under February 1st, and below: Walpurgis Night.
English-German: ST. WALPURGIS; Walpurgis Night. (Brewer, Dict.)
Night. The eve of May Day, when the old pagan
witch-world was supposed to hold high revelry ... on certain high
Brocken of Germany was a favourite spot for
these revelries”. (Bayard Taylor on Goethe’s Faust, p. 226)
“Walpurgis-night ... The title and character of the Witches, ‘Sabbath on
of the Brocken, on the night between April
30th and May 1st, spring equally from the old and the new religion.
Walpurga, which is the most usual form of the
name) was the sister of Saints Willibald and Wunnibald, and emigrated
from England to Germany . . in the eight
century … as Abbess of a Convent at Heidenheim, in Franconia [she]
one of the most popular saints, not only in
Germany, but also in Holland and England. The 1st of May, which was
given to her
in the calendar, was the ancient festival-day
of the Druids”. (id. p. 227)
Lewes ... says: ‘The scene on the Blocksberg
is part of the old legend, and is to be found in many versions of the
play’ … The carnival of the witches on the
Blocksberg is a much older tradition than that of Faust”.
(Farrar, What Witches Do,
p. 96) “St. Walburga was a Sussex-born woman
saint who emigrated to Germany .
Interestingly ... Walburg is an old Teutonic name for the Earth Mother”.
(Doreen Valiente, ABC of Witchcraft,
p. 47) “The Brocken, also called the
Blocksberg, was the most famous meetingplace
of witches in Europe ... One wild story even claimed that here on
(30th April or May Eve), was held the Grand
Coven of all the witch-leaders of Europe.
“In the eighteenth
century German map-makers usually added to
any map of the Hartz Mountains, of which the Brocken is the highest
peak, a few
witches flying on broomstick towards its
summit. One of these old maps, drawn by L. S. Bestehorn and published in
in 1751, is particularly interesting. The map
also contains a short description of the Brocken, which states that at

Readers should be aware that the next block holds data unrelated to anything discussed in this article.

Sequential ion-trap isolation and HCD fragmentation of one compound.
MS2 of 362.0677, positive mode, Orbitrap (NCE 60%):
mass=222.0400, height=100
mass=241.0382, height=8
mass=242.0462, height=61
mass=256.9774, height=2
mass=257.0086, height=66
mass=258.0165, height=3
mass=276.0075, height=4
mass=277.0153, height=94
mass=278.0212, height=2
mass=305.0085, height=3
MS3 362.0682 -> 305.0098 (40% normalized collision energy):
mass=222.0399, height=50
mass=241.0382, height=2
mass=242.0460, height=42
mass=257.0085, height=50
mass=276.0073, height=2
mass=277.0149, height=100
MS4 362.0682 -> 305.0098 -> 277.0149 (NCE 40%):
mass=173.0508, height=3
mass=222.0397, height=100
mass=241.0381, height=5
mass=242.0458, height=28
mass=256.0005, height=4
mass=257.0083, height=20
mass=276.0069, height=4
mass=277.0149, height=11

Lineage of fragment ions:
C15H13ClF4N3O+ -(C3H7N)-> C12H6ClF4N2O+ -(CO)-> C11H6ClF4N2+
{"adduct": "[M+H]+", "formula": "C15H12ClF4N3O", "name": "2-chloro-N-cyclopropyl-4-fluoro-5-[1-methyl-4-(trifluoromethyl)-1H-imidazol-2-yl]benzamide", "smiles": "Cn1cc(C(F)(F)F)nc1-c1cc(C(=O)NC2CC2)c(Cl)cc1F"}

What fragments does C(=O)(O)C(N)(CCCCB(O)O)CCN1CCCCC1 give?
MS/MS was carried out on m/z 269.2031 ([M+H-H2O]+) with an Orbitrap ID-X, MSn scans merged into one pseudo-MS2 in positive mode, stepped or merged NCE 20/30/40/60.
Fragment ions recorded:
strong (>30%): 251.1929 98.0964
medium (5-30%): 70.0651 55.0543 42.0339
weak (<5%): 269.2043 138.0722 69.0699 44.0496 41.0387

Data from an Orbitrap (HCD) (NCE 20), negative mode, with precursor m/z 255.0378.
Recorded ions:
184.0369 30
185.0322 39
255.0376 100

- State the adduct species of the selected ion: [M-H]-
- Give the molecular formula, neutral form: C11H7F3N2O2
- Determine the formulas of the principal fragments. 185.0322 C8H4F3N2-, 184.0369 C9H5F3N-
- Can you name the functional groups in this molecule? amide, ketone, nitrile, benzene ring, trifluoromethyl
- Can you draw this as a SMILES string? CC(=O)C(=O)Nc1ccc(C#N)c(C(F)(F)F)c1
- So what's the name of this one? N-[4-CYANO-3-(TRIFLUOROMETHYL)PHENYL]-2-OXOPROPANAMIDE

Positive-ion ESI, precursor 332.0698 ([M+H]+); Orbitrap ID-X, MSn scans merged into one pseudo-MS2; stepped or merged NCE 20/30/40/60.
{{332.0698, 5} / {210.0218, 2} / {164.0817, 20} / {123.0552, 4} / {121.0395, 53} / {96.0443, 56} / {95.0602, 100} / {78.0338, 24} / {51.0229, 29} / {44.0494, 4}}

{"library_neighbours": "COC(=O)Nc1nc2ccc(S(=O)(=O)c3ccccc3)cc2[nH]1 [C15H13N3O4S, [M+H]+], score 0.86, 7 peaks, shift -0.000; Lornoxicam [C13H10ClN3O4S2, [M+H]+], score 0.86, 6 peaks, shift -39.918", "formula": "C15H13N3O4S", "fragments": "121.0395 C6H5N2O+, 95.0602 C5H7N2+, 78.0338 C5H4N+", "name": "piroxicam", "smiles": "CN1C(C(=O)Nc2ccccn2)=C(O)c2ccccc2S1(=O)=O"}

of the Mountain is the famous ‘Witches’
Ground’, where the Sabbats take place, and close to it an altar,
which was formerly consecrated to a pagan
god. There was also a spring of water here, and both the spring and
altar were used
in the witches ceremonies ... It is evidently
an old sacred mountain, on the summit of which pre-Christian rites took
“In Pomerania, there were several high places known as the Blocksberg; and the Swedish witches called
this meeting-place Blocula”.
(The Cauldron, Lammas
1980, p. 8) on
the Bonn festival: “Every year a summer fete
is held at a park near the Chancellery organized by the ruling
and this year he decided on a witch theme.
Its title was the Bonn Walpurgis Night. It was supposed to be based on
of revelry held on the Brocken mountain top
in medieval times on St. Walpurgis Night ... At the fete in Bonn there
galore, fortune-tellers trying to predict the
outcome of the elections next October, and guests wearing masks gave it
a carnival atmosphere”.
CATHERINE of Siena, born 1347. (Irish Catholic Dir.) “April 30. St. Catherine
of Siena, Virgin”. (Perp. Fest. Cal.) “April 30th. Catherine of Siena,
Greek: BAUBO. Hebrew: LILITH. (Goethe, Faust, Part 1. Scene xxi, Walpurgis-Night):
Witches (in chorus)
“The witches ride to the Brocken’s top,
The stubble is yellow, And green the crop,
There gathers the crowd for carnival …
“Then honour to whom the honour is due!
Dame Baubo first, to lead the crew!
A tough old sow and the
Then follow the witches, every one …
“But who is that?
her especially ... ‘Tis Lilith
Adam’s first wife is she …”
Note: (Shuttle and Redgrove,
The Wise Wound,
p. 205) “ ‘Sowishness’ is a German slang term for
the period ... Erich Neumann in Origins says,
‘The image of Isis sitting with wide-open legs on a pig carries the
via Crete and Asia Minor, to Greece’. The
female genitals in Greek and Latin are called (‘pig’ ... Baubo,
whose ‘obscene dance’ cheered the mourning
Goddess and made her laugh, appearing even ‘in the supreme mystery
of Eleusis’ ”.
(Note by Bayard
Taylor) “Burton, in his ‘Anatomy of Melancholy’ says:
‘The Talmudists say that Adam had a wife
called Lilis before he married Eve’ ... Lilith devoted herself to
Lilatu or Lilit appears earlier as an
(Perp. Fest. Cal.) “April 30. Departed Kindred”.